Developing Your Foundation Research Strategy (Part 1 of 2)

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I have been conducting quite a bit of funder research lately, which has given me an opportunity to further develop my foundation research strategies. Last year in  Improving Your Research Strategy, I delved into the Foundation Center’s taxonomy and visual navigator and boolean operators.

 

Here are two key strategies I’ve been using since then that may help YOU with your own foundation research:

 

  1.   Quick Search of the Taxonomy

 

The Quick Search is a great tool to quickly identify if there are search terms that match your organization or project without the trial-and-error method of using the Visual Navigator. However, it will only produce an exact match. For example, typing “girl scouts” (without quotations) into the Quick Search does not yield any results. There is not an official, defined search term for “girl scouts.” However, typing “scouting programs” does yield a result.

 

Following the result takes you to a page where you can browse the hierarchy, which is similar to the visual navigator. At this time, this tool does not tell you where the search result appears in the hierarchy, so if you want to identify broader or narrower facets around your particular result, you must start clicking through likely fields, revisit the Visual Navigator, or type the search term into the FDO and view the options that appear.  In the case of “scouting programs,” the path from broad facet to narrow facet is Human services → Youth development → Scouting programs.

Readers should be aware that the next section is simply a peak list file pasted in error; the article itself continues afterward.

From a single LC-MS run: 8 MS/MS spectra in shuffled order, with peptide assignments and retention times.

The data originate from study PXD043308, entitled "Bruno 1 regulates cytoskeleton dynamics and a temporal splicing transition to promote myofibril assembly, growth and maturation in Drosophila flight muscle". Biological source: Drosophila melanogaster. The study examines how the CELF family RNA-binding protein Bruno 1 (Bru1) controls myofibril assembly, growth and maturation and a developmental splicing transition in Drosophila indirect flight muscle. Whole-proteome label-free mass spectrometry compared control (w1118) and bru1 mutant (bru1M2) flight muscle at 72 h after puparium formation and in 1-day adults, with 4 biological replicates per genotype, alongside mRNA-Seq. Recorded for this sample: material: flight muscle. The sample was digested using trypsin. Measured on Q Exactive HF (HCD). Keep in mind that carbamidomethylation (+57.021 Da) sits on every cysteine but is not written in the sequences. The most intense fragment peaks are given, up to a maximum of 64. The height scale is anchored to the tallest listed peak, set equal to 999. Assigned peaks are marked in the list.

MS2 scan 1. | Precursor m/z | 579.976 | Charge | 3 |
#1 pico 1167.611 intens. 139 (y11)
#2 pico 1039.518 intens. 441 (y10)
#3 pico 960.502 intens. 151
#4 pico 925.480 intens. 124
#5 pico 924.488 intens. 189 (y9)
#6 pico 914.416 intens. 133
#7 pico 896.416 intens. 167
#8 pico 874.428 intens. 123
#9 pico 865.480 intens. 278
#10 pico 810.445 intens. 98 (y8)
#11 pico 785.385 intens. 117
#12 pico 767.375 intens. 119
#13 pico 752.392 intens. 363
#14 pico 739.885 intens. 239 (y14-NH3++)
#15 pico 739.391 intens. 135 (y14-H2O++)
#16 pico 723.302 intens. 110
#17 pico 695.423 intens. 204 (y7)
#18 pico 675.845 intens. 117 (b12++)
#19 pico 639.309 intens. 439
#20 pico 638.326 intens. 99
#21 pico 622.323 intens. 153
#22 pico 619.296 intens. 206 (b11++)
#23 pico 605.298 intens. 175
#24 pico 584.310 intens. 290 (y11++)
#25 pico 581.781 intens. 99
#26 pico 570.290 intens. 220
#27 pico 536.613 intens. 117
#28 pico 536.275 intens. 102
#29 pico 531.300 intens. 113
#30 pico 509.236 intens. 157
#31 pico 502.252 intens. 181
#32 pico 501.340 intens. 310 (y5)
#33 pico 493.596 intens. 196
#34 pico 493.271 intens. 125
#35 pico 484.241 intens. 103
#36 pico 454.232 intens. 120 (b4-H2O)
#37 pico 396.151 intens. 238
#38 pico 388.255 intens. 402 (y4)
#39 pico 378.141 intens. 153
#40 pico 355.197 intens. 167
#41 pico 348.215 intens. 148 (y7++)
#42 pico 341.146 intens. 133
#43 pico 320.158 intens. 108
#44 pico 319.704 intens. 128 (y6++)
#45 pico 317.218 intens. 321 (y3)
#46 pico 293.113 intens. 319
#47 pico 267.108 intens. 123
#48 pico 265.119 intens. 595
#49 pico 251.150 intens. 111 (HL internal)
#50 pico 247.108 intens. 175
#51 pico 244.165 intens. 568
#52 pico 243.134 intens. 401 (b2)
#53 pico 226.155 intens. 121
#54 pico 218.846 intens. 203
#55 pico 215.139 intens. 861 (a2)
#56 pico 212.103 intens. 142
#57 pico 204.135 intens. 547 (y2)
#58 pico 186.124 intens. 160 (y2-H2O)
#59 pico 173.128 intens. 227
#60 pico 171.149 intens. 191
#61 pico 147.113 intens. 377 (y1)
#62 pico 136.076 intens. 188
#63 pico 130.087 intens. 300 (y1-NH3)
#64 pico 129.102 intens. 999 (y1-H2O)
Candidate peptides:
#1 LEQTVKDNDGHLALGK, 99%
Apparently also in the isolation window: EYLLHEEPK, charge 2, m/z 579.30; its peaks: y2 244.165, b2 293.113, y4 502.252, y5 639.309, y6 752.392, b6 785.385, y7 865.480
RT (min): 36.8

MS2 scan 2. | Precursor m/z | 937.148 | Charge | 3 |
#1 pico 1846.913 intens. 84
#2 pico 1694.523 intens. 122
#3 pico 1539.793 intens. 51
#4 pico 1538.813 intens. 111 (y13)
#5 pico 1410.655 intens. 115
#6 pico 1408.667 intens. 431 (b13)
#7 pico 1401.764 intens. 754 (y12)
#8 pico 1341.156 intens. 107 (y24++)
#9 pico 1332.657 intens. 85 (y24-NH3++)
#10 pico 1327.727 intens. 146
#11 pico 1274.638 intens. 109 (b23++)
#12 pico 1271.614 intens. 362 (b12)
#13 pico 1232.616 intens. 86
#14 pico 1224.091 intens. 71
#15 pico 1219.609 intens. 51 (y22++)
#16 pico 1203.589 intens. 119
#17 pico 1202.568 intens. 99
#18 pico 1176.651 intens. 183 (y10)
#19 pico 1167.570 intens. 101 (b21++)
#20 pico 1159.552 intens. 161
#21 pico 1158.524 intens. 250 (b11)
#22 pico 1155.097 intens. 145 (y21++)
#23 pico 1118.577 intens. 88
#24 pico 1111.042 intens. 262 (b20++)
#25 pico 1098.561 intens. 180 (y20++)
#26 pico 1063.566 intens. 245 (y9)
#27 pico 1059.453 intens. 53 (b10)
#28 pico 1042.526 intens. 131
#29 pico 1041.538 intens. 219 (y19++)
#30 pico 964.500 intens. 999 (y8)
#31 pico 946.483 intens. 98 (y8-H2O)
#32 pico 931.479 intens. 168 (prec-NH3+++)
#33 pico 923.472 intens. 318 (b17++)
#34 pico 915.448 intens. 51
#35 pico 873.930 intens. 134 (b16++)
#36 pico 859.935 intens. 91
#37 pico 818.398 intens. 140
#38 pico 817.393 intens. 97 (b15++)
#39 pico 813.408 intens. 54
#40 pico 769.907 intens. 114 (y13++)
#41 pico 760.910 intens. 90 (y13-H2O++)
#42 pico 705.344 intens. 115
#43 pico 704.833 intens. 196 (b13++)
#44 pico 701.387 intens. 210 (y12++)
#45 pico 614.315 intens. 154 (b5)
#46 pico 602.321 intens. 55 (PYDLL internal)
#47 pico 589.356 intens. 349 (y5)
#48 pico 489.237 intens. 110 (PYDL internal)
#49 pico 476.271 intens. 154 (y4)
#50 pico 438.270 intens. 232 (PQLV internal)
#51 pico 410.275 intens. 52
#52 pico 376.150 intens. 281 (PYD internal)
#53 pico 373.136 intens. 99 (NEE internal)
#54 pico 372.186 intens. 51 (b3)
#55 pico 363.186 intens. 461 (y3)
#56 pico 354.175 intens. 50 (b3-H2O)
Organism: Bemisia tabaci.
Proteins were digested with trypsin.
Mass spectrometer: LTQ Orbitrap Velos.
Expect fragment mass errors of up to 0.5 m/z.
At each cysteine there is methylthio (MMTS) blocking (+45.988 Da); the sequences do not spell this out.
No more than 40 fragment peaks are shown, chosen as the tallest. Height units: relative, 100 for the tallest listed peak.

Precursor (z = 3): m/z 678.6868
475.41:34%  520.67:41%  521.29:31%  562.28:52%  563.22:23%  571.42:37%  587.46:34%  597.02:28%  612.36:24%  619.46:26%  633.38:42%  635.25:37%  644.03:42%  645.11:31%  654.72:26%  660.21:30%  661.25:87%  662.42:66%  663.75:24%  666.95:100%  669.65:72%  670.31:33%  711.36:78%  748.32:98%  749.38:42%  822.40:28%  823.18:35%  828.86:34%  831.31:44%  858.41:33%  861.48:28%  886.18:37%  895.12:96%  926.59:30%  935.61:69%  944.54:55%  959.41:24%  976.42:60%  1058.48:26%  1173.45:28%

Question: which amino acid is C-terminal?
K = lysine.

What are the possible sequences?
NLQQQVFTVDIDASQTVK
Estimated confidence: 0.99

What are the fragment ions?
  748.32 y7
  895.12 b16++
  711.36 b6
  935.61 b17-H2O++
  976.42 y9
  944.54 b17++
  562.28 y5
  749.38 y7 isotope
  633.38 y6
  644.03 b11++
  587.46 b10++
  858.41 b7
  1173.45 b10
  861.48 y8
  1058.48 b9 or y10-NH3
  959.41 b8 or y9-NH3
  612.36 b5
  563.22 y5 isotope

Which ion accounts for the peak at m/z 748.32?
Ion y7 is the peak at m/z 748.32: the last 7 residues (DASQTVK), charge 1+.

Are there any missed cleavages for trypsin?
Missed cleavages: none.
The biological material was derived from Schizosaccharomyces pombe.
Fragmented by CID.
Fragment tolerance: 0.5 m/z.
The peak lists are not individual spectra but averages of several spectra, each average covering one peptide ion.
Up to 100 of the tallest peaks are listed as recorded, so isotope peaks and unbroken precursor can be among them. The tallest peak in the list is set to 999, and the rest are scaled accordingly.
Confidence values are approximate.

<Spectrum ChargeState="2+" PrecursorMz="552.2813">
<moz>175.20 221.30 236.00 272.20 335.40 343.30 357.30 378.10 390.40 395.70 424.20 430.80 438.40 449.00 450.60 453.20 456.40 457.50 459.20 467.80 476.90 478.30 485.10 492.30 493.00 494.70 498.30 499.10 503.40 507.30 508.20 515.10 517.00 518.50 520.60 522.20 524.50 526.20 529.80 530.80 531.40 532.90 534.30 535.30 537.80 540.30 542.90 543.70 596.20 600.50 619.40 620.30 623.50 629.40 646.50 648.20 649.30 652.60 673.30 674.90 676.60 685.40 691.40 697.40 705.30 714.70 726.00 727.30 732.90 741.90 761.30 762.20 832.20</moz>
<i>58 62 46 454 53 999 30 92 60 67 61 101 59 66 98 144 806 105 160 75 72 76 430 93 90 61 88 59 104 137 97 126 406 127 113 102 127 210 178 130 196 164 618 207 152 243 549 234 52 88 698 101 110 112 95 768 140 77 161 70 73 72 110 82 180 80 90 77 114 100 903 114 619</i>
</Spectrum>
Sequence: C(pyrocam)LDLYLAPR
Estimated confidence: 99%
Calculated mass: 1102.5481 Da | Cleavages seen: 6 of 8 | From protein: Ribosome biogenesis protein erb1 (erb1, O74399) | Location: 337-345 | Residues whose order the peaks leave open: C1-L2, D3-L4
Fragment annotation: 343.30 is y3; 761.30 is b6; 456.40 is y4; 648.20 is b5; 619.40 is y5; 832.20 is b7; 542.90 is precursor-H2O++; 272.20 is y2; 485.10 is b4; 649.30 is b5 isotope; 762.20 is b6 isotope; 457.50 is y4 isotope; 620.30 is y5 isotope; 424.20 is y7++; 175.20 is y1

To quickly identify official search terms using your own list, or to double-check the definitions of the facets you are using, the Quick Search is a nice tool. In my research for the Girl Scouts, I would not have known that “scouting programs” existed had I not used the Visual Navigator.

 

  1. Previous Funders

 

If the organization you are conducting research for has received grant funding in the past, it is wise to work with this history before starting new research to avoid wasted effort. Some previous funders may be regular supporters of the organization and well-known to leadership, and it may not be needed to research these funders when they appear in the search results. On the other hand, some previous funders may not have made a grant to the organization in a few years, and may be worth looking into again.

 

Before starting new funder research, ask the organization to provide a list of previous funders and to identify if each funder should be researched or skipped. Then, run an FDO recipient search for the organization to identify funders that are documented in the FDO as having given previously. Compare your list to the organization’s list to see if there are any previous funders not accounted for – perhaps there are “forgotten funders” that slipped through the cracks of the organization’s recordkeeping and would be great funding partners again. Identify which newly discovered funders should be researched or skipped.

 

Check out part 2 of the article here for a discussion of logically planning and documenting your research strategy once you have identified your search terms!

 

Looking for assistance with developing your grant research strategy? Or having help with actually conducting the research? Contact us for your free consultation so we discuss how we can help!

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